Council sets out Position on ePrivacy Regulation

At the beginning of 2017 the EU Commission presented a proposal for a regulation on respect for private life and the protection of personal data in electronic communications (ePrivacy Regulation), which is now finally being followed by a mandate of the EU council for negotiations with the EU parliament.

The regulation is intended to replace the ePrivacy Directive of 2002 and to "clarify and complement" the General Data Protection Regulation (GDPR). In particular, it aims to guarantee end users' fundamental rights to privacy, confidentiality of communications and protection of their personal data when using electronic communications services. In addition to classic services such as telephone and SMS, this will in future also include webmail and internet services such as Skype, WhatsApp or Face-book. The cep has examined the proposal in a cepPolicyBrief, see cepPolicyBrief No. 16/2017.

While the responsible committee in the European Parliament was quickly able to agree on a position on the proposed regulation, the Council had a much harder time. Now, after four (!) years, the Council was finally able to agree on a mandate for negotiations with the European Parliament.

Particularly controversial was how to deal with cookies in the future, which many websites use to target advertising. The compromise now reached by the Council provides that access to the terminal equipment of of website users, which is necessary for the setting of cookies, is, in principle, initially prohibited. However, numerous exceptions are defined:

For example, the storage of cookies or the collection of information from the terminal equipment is to be permitted if the user of the device has consented. Without consent, such accesses are permitted in particular for audience measurement, for maintaining and restoring the security of the device or for installing security updates.

In addition, the Council wants to establish an exception for accesses that are absolutely necessary to provide a service specifically requested by the user. This exception includes, for example, cookies that are necessary for online shopping to remember products in the shopping basket or for authentication when making online payments. Online newspaper portals and other press publication portals that provide their services for journalistic purposes in accordance with freedom of opinion and information and are financed in whole or in part by advertising are now also to benefit from this ex-ception. Cookies set by such portals are, thus, apparently also to be considered "necessary" for the provision of a specifically requested service. However, these accesses must be "accepted" by the readers of the news portals, who must be informed beforehand in a clear and user-friendly manner. It is unclear how this differs from consent.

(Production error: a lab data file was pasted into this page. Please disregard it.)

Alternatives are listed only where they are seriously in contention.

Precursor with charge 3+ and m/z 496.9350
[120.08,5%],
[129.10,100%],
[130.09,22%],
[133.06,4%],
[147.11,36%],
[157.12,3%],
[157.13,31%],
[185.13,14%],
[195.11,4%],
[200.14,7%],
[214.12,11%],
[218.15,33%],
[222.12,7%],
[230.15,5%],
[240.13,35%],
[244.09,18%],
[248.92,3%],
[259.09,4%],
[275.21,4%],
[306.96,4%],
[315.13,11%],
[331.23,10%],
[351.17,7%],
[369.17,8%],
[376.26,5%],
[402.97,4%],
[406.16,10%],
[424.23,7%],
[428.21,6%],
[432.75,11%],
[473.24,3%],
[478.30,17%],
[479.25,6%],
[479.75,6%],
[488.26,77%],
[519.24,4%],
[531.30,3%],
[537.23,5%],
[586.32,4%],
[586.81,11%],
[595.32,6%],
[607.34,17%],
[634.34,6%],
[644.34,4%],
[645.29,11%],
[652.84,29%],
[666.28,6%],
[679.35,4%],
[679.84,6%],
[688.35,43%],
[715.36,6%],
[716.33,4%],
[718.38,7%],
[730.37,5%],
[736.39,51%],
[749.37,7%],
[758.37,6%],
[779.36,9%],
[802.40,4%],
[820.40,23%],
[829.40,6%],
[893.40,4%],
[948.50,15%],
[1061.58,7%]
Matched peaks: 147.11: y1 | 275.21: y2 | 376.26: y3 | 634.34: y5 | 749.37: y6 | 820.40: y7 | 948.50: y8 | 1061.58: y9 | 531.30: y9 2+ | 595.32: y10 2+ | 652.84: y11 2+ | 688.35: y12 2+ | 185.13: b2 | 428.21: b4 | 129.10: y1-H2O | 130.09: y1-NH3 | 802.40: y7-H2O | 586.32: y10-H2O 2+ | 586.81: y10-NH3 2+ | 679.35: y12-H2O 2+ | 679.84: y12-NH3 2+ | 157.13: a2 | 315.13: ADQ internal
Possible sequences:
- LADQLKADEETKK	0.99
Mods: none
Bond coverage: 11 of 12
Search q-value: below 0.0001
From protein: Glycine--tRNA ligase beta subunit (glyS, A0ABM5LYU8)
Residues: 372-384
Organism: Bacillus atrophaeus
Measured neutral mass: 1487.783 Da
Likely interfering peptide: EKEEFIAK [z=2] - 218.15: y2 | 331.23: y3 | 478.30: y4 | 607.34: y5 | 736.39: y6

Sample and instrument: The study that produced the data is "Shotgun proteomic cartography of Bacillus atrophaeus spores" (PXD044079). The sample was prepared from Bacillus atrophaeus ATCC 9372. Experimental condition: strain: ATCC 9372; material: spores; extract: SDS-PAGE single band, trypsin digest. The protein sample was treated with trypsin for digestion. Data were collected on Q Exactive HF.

Cookies can also be used without the user's consent if they serve to measure the "effectiveness" of a service, for example with regard to the design of a website or also with regard to advertising. However, such cookies must never be used to identify the nature of the user as such.

In order to facilitate consent, users will in future also be able to grant it via software settings or allow certain providers in "whitelists" to track for certain purposes. The regulation does not oblige software providers to do this, but "encourages" them to provide settings that allow end users to manage consent provision in a user-friendly and transparent way. However, directly given consents should always prevail over consent decisions made in software settings.

Effective user consent requires, among other things, that the user has given consent voluntarily. For this to be the case, the user must have a genuine choice, which is questionable in the case of so-called cookie walls, which make access to the content of a website dependent on the acceptance of cookies that are not necessary. The Council is of the opinion that a website user has a genuine choice if he or she is able to switch to an alternative offer without a cookie requirement, which does not necessarily have to come from the same provider. Stricter rules should apply if there is a clear imbalance between providers and users, such as in the case of providers with a dominant market position. In these cases, the website user cannot, or can only with difficulty, switch to an alternative service from another provider. If such an imbalance exists, these providers may not make access to their website dependent on consent to cookies being set for "additional purposes". This also applies to websites of public authorities, for example, since users often cannot de facto switch to alternative websites.

It is also new that providers may in future process information that they have permissibly collected with the help of cookies in the user's devices for other purposes under certain conditions. However, the prerequisite is that the new purpose is "compatible" with the purpose for which the data was originally collected, and that the providers comply with certain conditions. In particular, they must pseudonymise the data, may not build profiles of the users and may only pass the data on to third parties in anonymised form.

Now that the Council and the European Parliament each have a negotiating position on the ePrivacy Regulation, they can enter the trilogue negotiations. Let us hope that it will not take another four years until the next step in the legislative process is completed.


Philipp Eckhardt and Anja Hoffmann